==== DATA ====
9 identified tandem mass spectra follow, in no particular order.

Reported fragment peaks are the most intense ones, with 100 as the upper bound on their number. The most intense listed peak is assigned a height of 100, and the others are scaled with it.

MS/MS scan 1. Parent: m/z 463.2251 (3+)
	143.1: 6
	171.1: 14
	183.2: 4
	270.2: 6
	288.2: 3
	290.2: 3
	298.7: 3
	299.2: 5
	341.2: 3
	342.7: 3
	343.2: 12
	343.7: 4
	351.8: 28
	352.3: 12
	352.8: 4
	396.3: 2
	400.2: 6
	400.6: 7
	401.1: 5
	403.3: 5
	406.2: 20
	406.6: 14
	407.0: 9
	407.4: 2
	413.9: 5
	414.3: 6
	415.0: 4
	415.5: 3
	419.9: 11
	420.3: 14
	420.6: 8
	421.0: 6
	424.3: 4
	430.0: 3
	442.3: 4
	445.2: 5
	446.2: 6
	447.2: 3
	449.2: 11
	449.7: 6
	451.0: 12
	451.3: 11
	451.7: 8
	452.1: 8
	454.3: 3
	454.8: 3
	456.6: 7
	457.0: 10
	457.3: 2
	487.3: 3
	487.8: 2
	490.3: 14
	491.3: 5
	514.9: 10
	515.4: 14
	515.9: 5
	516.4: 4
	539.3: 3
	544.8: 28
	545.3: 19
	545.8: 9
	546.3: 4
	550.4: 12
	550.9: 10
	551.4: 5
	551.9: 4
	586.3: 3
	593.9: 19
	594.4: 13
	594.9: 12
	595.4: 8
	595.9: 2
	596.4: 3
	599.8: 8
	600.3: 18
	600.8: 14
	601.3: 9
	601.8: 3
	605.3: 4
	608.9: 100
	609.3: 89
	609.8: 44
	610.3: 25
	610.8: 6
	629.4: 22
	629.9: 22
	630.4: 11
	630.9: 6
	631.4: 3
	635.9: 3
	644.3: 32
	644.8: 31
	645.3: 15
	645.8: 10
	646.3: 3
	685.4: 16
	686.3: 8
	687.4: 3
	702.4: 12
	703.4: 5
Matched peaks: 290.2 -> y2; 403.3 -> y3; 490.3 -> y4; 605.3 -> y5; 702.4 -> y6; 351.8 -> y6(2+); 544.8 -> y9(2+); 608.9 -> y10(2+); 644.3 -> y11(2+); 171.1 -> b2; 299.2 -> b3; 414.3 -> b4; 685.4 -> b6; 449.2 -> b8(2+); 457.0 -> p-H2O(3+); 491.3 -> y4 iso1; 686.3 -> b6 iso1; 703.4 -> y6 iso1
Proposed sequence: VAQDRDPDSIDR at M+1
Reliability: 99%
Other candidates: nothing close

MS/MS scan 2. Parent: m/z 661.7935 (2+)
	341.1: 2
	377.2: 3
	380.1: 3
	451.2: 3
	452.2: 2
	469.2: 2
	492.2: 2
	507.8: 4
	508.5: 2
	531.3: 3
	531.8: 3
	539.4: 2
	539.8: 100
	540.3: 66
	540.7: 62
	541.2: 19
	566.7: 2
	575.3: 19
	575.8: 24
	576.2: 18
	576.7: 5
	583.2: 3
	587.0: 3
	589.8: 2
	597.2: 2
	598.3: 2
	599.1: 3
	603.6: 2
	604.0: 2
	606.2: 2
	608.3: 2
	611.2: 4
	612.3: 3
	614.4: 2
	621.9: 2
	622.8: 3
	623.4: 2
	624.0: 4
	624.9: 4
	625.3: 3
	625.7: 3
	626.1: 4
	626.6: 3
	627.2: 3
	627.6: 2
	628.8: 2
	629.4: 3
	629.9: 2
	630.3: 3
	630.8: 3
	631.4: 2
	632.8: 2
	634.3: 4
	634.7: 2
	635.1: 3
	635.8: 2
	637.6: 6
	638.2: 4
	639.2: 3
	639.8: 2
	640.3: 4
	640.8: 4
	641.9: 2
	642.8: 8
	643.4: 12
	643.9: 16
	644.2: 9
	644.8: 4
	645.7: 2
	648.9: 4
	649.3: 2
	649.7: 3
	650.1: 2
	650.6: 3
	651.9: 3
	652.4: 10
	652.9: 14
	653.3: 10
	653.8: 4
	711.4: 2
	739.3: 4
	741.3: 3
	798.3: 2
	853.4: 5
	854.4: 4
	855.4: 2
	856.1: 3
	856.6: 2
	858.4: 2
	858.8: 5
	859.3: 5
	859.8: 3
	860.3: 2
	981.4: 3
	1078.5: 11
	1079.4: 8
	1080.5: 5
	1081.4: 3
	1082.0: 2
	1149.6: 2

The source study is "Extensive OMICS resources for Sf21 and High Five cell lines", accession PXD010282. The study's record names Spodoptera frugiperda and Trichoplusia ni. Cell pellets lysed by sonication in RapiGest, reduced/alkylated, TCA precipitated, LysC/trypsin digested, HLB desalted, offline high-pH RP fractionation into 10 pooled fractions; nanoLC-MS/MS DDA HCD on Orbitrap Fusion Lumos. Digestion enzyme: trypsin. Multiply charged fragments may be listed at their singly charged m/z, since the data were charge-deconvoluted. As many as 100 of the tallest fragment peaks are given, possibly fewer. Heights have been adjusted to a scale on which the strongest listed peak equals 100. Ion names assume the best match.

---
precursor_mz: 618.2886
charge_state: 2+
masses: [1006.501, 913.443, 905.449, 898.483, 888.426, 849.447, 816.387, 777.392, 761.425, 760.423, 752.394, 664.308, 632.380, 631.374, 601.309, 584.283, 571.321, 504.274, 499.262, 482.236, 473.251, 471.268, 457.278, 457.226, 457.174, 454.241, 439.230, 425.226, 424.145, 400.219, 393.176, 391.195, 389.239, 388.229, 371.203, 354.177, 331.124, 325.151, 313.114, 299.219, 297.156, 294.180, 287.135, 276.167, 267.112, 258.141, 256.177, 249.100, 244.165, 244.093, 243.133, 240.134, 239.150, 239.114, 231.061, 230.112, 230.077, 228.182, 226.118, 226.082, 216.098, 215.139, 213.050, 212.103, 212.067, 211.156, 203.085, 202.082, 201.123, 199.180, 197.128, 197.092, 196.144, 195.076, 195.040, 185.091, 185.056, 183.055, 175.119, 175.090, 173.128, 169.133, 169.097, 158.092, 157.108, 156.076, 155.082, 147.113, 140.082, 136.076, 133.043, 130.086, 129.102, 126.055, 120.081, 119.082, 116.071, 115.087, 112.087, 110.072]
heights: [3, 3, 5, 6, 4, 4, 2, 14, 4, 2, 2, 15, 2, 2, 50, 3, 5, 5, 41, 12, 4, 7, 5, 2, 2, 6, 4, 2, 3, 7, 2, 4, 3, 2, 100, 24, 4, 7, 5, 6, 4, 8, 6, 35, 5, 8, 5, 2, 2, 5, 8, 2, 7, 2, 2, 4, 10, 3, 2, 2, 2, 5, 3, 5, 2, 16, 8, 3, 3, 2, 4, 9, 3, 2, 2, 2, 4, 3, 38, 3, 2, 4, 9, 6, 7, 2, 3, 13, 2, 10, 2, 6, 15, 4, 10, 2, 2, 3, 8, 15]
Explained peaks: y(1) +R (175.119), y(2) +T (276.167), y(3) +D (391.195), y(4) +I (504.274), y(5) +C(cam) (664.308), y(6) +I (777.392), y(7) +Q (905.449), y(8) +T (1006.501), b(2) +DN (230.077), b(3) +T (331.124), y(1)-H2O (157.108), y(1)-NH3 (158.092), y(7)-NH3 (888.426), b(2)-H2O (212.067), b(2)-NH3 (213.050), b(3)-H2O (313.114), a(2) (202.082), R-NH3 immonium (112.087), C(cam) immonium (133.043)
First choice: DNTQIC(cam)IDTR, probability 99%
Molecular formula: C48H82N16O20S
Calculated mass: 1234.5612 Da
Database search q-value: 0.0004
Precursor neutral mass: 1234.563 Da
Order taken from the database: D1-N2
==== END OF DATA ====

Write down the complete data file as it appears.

9 identified tandem mass spectra follow, in no particular order.

Reported fragment peaks are the most intense ones, with 100 as the upper bound on their number. The most intense listed peak is assigned a height of 100, and the others are scaled with it.

MS/MS scan 1. Parent: m/z 463.2251 (3+)
	143.1: 6
	171.1: 14
	183.2: 4
	270.2: 6
	288.2: 3
	290.2: 3
	298.7: 3
	299.2: 5
	341.2: 3
	342.7: 3
	343.2: 12
	343.7: 4
	351.8: 28
	352.3: 12
	352.8: 4
	396.3: 2
	400.2: 6
	400.6: 7
	401.1: 5
	403.3: 5
	406.2: 20
	406.6: 14
	407.0: 9
	407.4: 2
	413.9: 5
	414.3: 6
	415.0: 4
	415.5: 3
	419.9: 11
	420.3: 14
	420.6: 8
	421.0: 6
	424.3: 4
	430.0: 3
	442.3: 4
	445.2: 5
	446.2: 6
	447.2: 3
	449.2: 11
	449.7: 6
	451.0: 12
	451.3: 11
	451.7: 8
	452.1: 8
	454.3: 3
	454.8: 3
	456.6: 7
	457.0: 10
	457.3: 2
	487.3: 3
	487.8: 2
	490.3: 14
	491.3: 5
	514.9: 10
	515.4: 14
	515.9: 5
	516.4: 4
	539.3: 3
	544.8: 28
	545.3: 19
	545.8: 9
	546.3: 4
	550.4: 12
	550.9: 10
	551.4: 5
	551.9: 4
	586.3: 3
	593.9: 19
	594.4: 13
	594.9: 12
	595.4: 8
	595.9: 2
	596.4: 3
	599.8: 8
	600.3: 18
	600.8: 14
	601.3: 9
	601.8: 3
	605.3: 4
	608.9: 100
	609.3: 89
	609.8: 44
	610.3: 25
	610.8: 6
	629.4: 22
	629.9: 22
	630.4: 11
	630.9: 6
	631.4: 3
	635.9: 3
	644.3: 32
	644.8: 31
	645.3: 15
	645.8: 10
	646.3: 3
	685.4: 16
	686.3: 8
	687.4: 3
	702.4: 12
	703.4: 5
Matched peaks: 290.2 -> y2; 403.3 -> y3; 490.3 -> y4; 605.3 -> y5; 702.4 -> y6; 351.8 -> y6(2+); 544.8 -> y9(2+); 608.9 -> y10(2+); 644.3 -> y11(2+); 171.1 -> b2; 299.2 -> b3; 414.3 -> b4; 685.4 -> b6; 449.2 -> b8(2+); 457.0 -> p-H2O(3+); 491.3 -> y4 iso1; 686.3 -> b6 iso1; 703.4 -> y6 iso1
Proposed sequence: VAQDRDPDSIDR at M+1
Reliability: 99%
Other candidates: nothing close

MS/MS scan 2. Parent: m/z 661.7935 (2+)
	341.1: 2
	377.2: 3
	380.1: 3
	451.2: 3
	452.2: 2
	469.2: 2
	492.2: 2
	507.8: 4
	508.5: 2
	531.3: 3
	531.8: 3
	539.4: 2
	539.8: 100
	540.3: 66
	540.7: 62
	541.2: 19
	566.7: 2
	575.3: 19
	575.8: 24
	576.2: 18
	576.7: 5
	583.2: 3
	587.0: 3
	589.8: 2
	597.2: 2
	598.3: 2
	599.1: 3
	603.6: 2
	604.0: 2
	606.2: 2
	608.3: 2
	611.2: 4
	612.3: 3
	614.4: 2
	621.9: 2
	622.8: 3
	623.4: 2
	624.0: 4
	624.9: 4
	625.3: 3
	625.7: 3
	626.1: 4
	626.6: 3
	627.2: 3
	627.6: 2
	628.8: 2
	629.4: 3
	629.9: 2
	630.3: 3
	630.8: 3
	631.4: 2
	632.8: 2
	634.3: 4
	634.7: 2
	635.1: 3
	635.8: 2
	637.6: 6
	638.2: 4
	639.2: 3
	639.8: 2
	640.3: 4
	640.8: 4
	641.9: 2
	642.8: 8
	643.4: 12
	643.9: 16
	644.2: 9
	644.8: 4
	645.7: 2
	648.9: 4
	649.3: 2
	649.7: 3
	650.1: 2
	650.6: 3
	651.9: 3
	652.4: 10
	652.9: 14
	653.3: 10
	653.8: 4
	711.4: 2
	739.3: 4
	741.3: 3
	798.3: 2
	853.4: 5
	854.4: 4
	855.4: 2
	856.1: 3
	856.6: 2
	858.4: 2
	858.8: 5
	859.3: 5
	859.8: 3
	860.3: 2
	981.4: 3
	1078.5: 11
	1079.4: 8
	1080.5: 5
	1081.4: 3
	1082.0: 2
	1149.6: 2

The source study is "Extensive OMICS resources for Sf21 and High Five cell lines", accession PXD010282. The study's record names Spodoptera frugiperda and Trichoplusia ni. Cell pellets lysed by sonication in RapiGest, reduced/alkylated, TCA precipitated, LysC/trypsin digested, HLB desalted, offline high-pH RP fractionation into 10 pooled fractions; nanoLC-MS/MS DDA HCD on Orbitrap Fusion Lumos. Digestion enzyme: trypsin. Multiply charged fragments may be listed at their singly charged m/z, since the data were charge-deconvoluted. As many as 100 of the tallest fragment peaks are given, possibly fewer. Heights have been adjusted to a scale on which the strongest listed peak equals 100. Ion names assume the best match.

---
precursor_mz: 618.2886
charge_state: 2+
masses: [1006.501, 913.443, 905.449, 898.483, 888.426, 849.447, 816.387, 777.392, 761.425, 760.423, 752.394, 664.308, 632.380, 631.374, 601.309, 584.283, 571.321, 504.274, 499.262, 482.236, 473.251, 471.268, 457.278, 457.226, 457.174, 454.241, 439.230, 425.226, 424.145, 400.219, 393.176, 391.195, 389.239, 388.229, 371.203, 354.177, 331.124, 325.151, 313.114, 299.219, 297.156, 294.180, 287.135, 276.167, 267.112, 258.141, 256.177, 249.100, 244.165, 244.093, 243.133, 240.134, 239.150, 239.114, 231.061, 230.112, 230.077, 228.182, 226.118, 226.082, 216.098, 215.139, 213.050, 212.103, 212.067, 211.156, 203.085, 202.082, 201.123, 199.180, 197.128, 197.092, 196.144, 195.076, 195.040, 185.091, 185.056, 183.055, 175.119, 175.090, 173.128, 169.133, 169.097, 158.092, 157.108, 156.076, 155.082, 147.113, 140.082, 136.076, 133.043, 130.086, 129.102, 126.055, 120.081, 119.082, 116.071, 115.087, 112.087, 110.072]
heights: [3, 3, 5, 6, 4, 4, 2, 14, 4, 2, 2, 15, 2, 2, 50, 3, 5, 5, 41, 12, 4, 7, 5, 2, 2, 6, 4, 2, 3, 7, 2, 4, 3, 2, 100, 24, 4, 7, 5, 6, 4, 8, 6, 35, 5, 8, 5, 2, 2, 5, 8, 2, 7, 2, 2, 4, 10, 3, 2, 2, 2, 5, 3, 5, 2, 16, 8, 3, 3, 2, 4, 9, 3, 2, 2, 2, 4, 3, 38, 3, 2, 4, 9, 6, 7, 2, 3, 13, 2, 10, 2, 6, 15, 4, 10, 2, 2, 3, 8, 15]
Explained peaks: y(1) +R (175.119), y(2) +T (276.167), y(3) +D (391.195), y(4) +I (504.274), y(5) +C(cam) (664.308), y(6) +I (777.392), y(7) +Q (905.449), y(8) +T (1006.501), b(2) +DN (230.077), b(3) +T (331.124), y(1)-H2O (157.108), y(1)-NH3 (158.092), y(7)-NH3 (888.426), b(2)-H2O (212.067), b(2)-NH3 (213.050), b(3)-H2O (313.114), a(2) (202.082), R-NH3 immonium (112.087), C(cam) immonium (133.043)
First choice: DNTQIC(cam)IDTR, probability 99%
Molecular formula: C48H82N16O20S
Calculated mass: 1234.5612 Da
Database search q-value: 0.0004
Precursor neutral mass: 1234.563 Da
Order taken from the database: D1-N2